Google is not making money (yet) in Ghana, but just “exploring” the country, and the continent. What do people do and what do people want? What is there and how is it used? Simultaneously, Google is setting up several services such as Internet exchange points, research and education networks through which universities share knowledge and information, and Google Caches; reducing international bandwidth requirements for ISPs in order to improve the user experience and reduce latency. One example is the Gmail Inbox preview, which allows users to check their inbox without loading the page. It can be used in cases of high latency. Another feature is the free sms service, which allows users to send text messages to cel phones for free. Mobile phone users can reply to these messages, sending them to the Gmail account, for the price of a regular sms.

It turned out that Google is not only “exploring”. On the Internet people can put their businesses (literally) on the “map”. Localising search engines will allow local people to find them, and through Google’s advertising service this will increase their findability. Advertisements can also be sent by sms, for free. Such text messages contain the URL of the business’ website and directs people to their websites. This learns people how to use the Internet, as people often don’t know what to do online.

Estelle stresses Google’s attempts to teach people how to use the Internet (and their services). They create awareness. What can you do online? How to promote your business? How can you make money? What’s in it for a business man?

A little anecdote: Google Ghana’s top query is “Ghana”, which reflects the early Internet eco-system; people using the search engine for the first time and think of a term to search for.

Kamal Badhabhatti speaks shortly about Craft Silicon. “There are a lot of challenges, in terms of electricity. Until a couple of years ago there used to be a lot of rain. We had electricity only at night. So we couldn’t work during the day, only from 6 p.m. until midnight. But there are also political issues. Our offices get robbed, sometimes. As long as politics don’t get stable we can’t do our business.”

Estelle adds that she’s spoiled. “In Ghana the political situation is much more stable. Handing over power occurs smoothly. There are still hotspots in Africa but I don’t think that in kenya there’ll be much more trouble. Let’s not joke, it’s amazing that they could have a referendum. That takes giving from leadership. When you run a business politics is an issue, it enables or disables the environment to run a business. In our case, in Ghana, they understand that Africa should move from a trading economy to a knowledge based economy. So what is needed? Google!”

However, Kamal responds: “I think the next Facebooks and Googles should come from Africa…!”


Some other questions:

Andrew: “How should dutch private sector cooperate with Africa?”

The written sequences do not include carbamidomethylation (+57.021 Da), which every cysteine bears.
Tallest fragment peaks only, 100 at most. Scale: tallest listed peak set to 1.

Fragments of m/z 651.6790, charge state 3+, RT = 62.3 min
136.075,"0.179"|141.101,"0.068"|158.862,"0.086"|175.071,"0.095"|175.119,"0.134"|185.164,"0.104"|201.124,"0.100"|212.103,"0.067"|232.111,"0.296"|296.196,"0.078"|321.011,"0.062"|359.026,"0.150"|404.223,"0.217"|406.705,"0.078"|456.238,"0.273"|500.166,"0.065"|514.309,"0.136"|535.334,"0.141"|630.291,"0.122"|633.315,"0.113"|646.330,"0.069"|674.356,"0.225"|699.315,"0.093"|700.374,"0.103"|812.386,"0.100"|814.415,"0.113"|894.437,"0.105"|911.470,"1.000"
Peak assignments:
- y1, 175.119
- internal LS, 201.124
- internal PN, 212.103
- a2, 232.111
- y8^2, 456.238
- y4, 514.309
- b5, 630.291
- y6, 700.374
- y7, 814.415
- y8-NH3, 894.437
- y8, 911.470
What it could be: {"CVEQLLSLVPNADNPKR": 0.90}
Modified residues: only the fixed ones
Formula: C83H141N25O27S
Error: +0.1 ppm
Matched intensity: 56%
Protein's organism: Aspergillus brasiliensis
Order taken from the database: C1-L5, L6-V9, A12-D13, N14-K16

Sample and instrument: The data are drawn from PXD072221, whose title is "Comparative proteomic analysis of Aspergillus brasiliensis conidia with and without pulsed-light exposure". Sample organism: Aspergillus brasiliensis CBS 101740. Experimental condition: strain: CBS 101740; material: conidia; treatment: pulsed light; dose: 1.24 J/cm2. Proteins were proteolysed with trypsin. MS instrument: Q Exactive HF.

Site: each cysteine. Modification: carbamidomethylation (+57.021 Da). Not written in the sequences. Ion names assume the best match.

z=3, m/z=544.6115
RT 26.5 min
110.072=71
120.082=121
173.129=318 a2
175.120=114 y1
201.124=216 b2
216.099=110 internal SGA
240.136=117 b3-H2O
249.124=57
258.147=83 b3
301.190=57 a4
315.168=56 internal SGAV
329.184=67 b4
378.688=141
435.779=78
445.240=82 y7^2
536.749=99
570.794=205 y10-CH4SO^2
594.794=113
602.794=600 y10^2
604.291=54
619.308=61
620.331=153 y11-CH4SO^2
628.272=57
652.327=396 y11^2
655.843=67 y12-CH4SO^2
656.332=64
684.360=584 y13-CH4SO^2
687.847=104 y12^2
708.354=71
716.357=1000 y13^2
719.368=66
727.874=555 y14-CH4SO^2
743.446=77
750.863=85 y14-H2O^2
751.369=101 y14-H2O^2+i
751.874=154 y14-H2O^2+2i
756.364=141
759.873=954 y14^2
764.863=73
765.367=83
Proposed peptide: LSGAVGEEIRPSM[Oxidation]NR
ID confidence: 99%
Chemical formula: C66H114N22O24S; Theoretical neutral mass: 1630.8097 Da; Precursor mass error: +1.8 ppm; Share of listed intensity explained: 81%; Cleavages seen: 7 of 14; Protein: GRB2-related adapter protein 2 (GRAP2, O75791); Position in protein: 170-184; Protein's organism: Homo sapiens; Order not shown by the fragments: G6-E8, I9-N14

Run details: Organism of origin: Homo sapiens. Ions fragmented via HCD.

Estelle: “They should engage with African private sector. Creating jobs, but also private-public relation ships. Africa must throw away the begging bowl.”

But wouldn’t big companies buy all the talent?

Kamal: “We can not stop the big boys from coming into Africa. We need to learn from the big boys and grow our companies.”


Geert Lovink, Internet and Google critic, was introduced and asked the following three questions:

To Estelle: “What kind of company is google in your perspective? There is much talk that Google will not only go into the mobile phone market, but eventually it will become a telecom provider itself. Google at the moment is very much depending on the telecom infrastructure that other companies are putting in. Do you have an opinion about this? And what about the tough infrastructural questions (data centres, electricity, etc.)?

Estelle: “I hope to open as many data centres as possible. Where is Google going: Going forward. I don’t know all the top secrets. But about the type of organisation Google is: It investigates how can you get people online, what’s gonna drive them online. Yes, that also means investigating how Google can make money of this. But most important is how we can get relevant information to local people. That means spurring the eco-system. Competition is good, nobody denies that, and local businesses can compete with Google. In fact, they are more in touch with the needs of the people. But most important is improving the user experience, and showing people what is possible. We need people to be able to access our products.”

Geert Lovink: “What stops you right now from the important (advertising) product of google in Ghana?

Estelle: “We don’t have a target. We do teach people how to advertise online. We encourage them to build a website and to buy advertisement. Small businesses need to advertise because the world is a global village. We teach people how to do this”.

Geert Lovink: “The localisation issue you mentioned is crucial. Could that also be done through start-ups in a commercial setting (now its done by volunteers)?

Estelle: “We look for people that want to promote their language and their culture. That model works for us. The main challenge is languages that are not documented. We don’t have enough vernacular in English. Through Google Translate you can translate a whole website. Therefore we engage with communities that are passionate about their language, and for now this works best.”


The wrap-up question by Andrew: “Do you have any data that gives us insight in African search and Internet behaviour?

Estelle: People are similar all across the world. People look for sex.

Google does know everything…